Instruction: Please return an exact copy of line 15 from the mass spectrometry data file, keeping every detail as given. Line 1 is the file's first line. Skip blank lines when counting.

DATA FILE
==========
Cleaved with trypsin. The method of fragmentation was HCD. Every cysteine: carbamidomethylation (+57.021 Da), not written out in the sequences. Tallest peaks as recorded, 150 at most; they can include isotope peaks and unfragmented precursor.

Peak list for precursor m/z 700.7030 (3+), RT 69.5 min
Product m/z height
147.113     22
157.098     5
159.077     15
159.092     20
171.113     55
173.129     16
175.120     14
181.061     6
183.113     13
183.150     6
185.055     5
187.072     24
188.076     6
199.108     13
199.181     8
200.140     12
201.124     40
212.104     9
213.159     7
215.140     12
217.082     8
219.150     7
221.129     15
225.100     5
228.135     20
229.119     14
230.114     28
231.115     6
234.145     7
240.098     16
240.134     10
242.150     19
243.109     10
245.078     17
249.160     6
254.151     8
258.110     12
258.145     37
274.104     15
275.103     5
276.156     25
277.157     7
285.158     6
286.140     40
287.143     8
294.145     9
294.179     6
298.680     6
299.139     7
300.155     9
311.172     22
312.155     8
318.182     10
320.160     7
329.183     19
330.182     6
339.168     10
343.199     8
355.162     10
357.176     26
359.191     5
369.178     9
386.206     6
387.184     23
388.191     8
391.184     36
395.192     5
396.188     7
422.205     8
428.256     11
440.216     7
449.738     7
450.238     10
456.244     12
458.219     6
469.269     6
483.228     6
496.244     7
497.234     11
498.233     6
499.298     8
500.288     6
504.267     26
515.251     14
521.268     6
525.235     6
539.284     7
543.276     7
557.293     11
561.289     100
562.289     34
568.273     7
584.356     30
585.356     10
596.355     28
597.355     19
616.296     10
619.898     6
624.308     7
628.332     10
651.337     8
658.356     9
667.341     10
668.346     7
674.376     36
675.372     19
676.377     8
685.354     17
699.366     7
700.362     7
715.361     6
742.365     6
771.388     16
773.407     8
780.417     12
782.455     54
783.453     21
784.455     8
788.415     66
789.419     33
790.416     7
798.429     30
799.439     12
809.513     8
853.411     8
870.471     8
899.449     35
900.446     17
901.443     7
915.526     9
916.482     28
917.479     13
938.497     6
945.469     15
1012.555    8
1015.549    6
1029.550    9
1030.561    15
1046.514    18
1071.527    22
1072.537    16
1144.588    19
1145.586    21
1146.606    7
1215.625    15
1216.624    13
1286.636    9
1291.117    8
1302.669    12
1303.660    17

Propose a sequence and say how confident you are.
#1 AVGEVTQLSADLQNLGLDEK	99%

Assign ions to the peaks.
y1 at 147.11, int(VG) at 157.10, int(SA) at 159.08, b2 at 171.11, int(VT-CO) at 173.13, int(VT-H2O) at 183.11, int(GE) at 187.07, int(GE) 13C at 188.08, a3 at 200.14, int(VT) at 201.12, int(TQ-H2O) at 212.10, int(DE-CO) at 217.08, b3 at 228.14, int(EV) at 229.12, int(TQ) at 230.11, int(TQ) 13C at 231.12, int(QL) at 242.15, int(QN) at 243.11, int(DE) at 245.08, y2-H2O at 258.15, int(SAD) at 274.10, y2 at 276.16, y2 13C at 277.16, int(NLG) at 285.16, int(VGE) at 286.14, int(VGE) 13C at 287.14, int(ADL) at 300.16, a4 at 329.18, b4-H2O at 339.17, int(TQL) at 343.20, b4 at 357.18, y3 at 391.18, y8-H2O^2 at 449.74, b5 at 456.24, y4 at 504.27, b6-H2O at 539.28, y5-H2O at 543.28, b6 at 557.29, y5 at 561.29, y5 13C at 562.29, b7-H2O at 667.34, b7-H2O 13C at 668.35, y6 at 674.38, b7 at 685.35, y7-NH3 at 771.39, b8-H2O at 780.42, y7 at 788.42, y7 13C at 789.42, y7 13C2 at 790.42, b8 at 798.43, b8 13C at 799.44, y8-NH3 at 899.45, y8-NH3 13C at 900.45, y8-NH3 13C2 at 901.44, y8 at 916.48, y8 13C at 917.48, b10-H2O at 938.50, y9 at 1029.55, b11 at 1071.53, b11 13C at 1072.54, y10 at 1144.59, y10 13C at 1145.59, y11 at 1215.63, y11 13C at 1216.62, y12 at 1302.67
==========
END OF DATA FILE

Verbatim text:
187.072     24